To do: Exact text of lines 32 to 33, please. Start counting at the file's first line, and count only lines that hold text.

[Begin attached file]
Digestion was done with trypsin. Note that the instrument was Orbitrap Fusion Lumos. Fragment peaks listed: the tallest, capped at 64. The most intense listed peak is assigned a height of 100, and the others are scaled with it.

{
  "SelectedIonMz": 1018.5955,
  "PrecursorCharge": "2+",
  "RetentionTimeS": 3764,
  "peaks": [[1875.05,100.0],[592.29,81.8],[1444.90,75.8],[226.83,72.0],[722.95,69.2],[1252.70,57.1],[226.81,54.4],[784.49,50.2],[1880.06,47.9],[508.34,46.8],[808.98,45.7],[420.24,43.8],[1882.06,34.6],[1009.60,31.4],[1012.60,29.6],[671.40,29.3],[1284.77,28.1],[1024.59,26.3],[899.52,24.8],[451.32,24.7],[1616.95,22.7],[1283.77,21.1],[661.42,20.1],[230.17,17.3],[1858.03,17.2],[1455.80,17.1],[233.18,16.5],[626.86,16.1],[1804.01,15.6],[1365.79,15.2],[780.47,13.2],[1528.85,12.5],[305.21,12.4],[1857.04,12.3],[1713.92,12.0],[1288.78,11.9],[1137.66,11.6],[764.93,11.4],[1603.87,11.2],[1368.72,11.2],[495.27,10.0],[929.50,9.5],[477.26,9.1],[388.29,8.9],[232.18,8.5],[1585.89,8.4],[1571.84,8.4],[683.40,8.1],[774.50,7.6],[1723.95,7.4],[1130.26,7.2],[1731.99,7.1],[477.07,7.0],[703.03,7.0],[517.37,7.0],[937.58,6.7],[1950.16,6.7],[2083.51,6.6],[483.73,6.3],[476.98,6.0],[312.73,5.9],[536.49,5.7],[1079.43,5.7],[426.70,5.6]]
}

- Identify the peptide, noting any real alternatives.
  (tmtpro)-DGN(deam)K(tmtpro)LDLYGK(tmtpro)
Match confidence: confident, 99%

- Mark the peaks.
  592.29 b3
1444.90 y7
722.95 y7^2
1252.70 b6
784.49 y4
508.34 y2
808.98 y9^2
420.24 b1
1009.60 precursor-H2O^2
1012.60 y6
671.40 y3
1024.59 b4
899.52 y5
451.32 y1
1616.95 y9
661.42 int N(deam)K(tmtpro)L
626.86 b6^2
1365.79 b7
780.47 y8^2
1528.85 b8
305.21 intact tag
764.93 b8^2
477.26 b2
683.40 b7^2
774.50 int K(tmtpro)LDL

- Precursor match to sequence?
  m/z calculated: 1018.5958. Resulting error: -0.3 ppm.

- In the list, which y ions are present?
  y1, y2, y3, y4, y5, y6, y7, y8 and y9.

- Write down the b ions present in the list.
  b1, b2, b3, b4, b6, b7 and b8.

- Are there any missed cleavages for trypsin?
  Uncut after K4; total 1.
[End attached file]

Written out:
305.21 intact tag
764.93 b8^2